While attention is currently focused on the possible impact of negative gearing tax changes on property prices, investors also need to consider the impact of higher capital gains tax bills on future investment decisions for all asset classes.
Presumably, future gearing and gains tax changes will apply to all new investments with investments held at the time of the change protected by grandfathering provisions.
Labor's proposals exempt newly constructed real estate from the gearing changes but not from a 50 per cent increase in capital gains tax liabilities. This plan will favour geared investments in newly built properties over the purchase of all other asset classes, including equities, commercial and existing properties.
The significance of this advantage depends on the projected level of capital gains on property prices overall and whether the legislation confines the negative gearing tax benefits to the original purchaser of the new property. Abolishing negative gearing benefits for new investors in existing properties will dampen investment demand for these properties because of the increased after-tax cost of funding the investment and higher future capital gains tax bills.
Having the interest on a part of investment debt non-deductible means that accumulated losses must be funded out of after-tax income in the same way as with owner-occupied mortgage interest. The incentive for affected investors will be to reduce ongoing losses as quickly as possible by reducing debt or increasing tenants' rents.
Without the protection of negative gearing, investment risks will rise substantially, for example, if interest rates rise or the property is vacant for a while. The resulting losses won't be tax deductible until the investment yields a positive return.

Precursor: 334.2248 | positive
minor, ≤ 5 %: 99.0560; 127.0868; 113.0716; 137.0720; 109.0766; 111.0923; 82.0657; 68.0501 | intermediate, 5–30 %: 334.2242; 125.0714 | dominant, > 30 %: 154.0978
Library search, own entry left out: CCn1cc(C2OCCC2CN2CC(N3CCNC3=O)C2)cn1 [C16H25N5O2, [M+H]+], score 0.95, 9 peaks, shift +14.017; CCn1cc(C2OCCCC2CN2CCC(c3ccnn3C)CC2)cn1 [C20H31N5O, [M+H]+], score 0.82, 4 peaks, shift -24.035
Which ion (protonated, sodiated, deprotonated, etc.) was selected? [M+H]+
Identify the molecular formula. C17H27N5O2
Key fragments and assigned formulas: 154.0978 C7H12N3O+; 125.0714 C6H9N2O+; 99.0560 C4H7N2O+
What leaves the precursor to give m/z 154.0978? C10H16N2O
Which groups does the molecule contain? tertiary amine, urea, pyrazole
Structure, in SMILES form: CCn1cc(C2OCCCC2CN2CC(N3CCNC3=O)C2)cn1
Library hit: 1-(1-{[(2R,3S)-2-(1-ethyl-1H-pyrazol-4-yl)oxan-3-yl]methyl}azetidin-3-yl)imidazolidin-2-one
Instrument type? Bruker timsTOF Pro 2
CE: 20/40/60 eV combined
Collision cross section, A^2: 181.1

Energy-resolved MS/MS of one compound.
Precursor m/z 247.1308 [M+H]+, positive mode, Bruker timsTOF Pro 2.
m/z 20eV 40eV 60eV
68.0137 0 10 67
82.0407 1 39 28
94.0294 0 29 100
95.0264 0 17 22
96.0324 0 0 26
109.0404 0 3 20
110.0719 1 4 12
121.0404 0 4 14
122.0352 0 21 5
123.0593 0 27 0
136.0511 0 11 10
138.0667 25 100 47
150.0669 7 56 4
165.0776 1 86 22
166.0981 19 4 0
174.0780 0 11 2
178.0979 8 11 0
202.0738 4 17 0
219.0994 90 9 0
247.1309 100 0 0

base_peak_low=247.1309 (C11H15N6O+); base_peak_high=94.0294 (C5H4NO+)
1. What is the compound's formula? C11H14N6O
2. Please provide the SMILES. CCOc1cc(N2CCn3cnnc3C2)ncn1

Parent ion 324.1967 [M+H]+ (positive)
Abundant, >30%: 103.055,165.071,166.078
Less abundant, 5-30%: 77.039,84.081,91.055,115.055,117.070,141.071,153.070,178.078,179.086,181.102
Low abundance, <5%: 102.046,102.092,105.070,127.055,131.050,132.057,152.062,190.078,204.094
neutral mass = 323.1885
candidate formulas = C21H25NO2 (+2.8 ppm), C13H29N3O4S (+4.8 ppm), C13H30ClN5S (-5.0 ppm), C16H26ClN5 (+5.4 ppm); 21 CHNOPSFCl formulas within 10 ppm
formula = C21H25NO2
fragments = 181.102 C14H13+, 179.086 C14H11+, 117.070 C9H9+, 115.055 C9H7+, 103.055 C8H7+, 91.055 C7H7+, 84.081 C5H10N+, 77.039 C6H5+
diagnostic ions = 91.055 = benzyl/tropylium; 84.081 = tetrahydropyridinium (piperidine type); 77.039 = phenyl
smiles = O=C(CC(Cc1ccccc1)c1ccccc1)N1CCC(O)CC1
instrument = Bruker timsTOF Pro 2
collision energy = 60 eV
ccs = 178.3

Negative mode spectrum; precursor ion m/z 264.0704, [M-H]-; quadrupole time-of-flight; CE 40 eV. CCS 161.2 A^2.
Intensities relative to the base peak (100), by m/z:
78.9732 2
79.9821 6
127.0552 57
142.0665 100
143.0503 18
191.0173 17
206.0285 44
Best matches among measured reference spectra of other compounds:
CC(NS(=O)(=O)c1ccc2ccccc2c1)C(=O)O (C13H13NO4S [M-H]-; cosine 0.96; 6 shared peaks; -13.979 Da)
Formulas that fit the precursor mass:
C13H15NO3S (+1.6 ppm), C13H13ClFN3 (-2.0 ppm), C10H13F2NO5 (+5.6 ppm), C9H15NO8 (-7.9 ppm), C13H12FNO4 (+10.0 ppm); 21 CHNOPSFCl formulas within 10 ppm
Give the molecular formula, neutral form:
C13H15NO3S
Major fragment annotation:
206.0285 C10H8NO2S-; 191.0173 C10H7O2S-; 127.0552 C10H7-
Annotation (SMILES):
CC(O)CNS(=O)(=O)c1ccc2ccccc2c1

Following normal practice, the accumulated losses will be deductible against future income when returns increase but they won't be indexed for inflation. If not claimed against future income, they will be added to the cost base for calculating capital gains, which under Labor's plans will be taxed at 75 per cent of the relevant marginal tax rate.
This tax rate will in most cases be less than the rate used to calculate tax deductions when all expenses are immediately tax deductible. Clearly the proposed capital gains tax changes will reduce the benefit of high gearing levels even if negative gearing still applies. When capital gains comprise a large component of the potential return from an investment, as is the case for residential property, higher capital gains tax bills become a major concern for investors.
Assuming any future tax changes apply only to new investments, investors owning grandfathered assets will be in the box seat to minimise future tax bills. By not selling assets they defer the payment of capital gains tax and retain access to today's lower capital gains tax bills.
Daryl Dixon is executive chairman of Dixon Advisory. email@example.com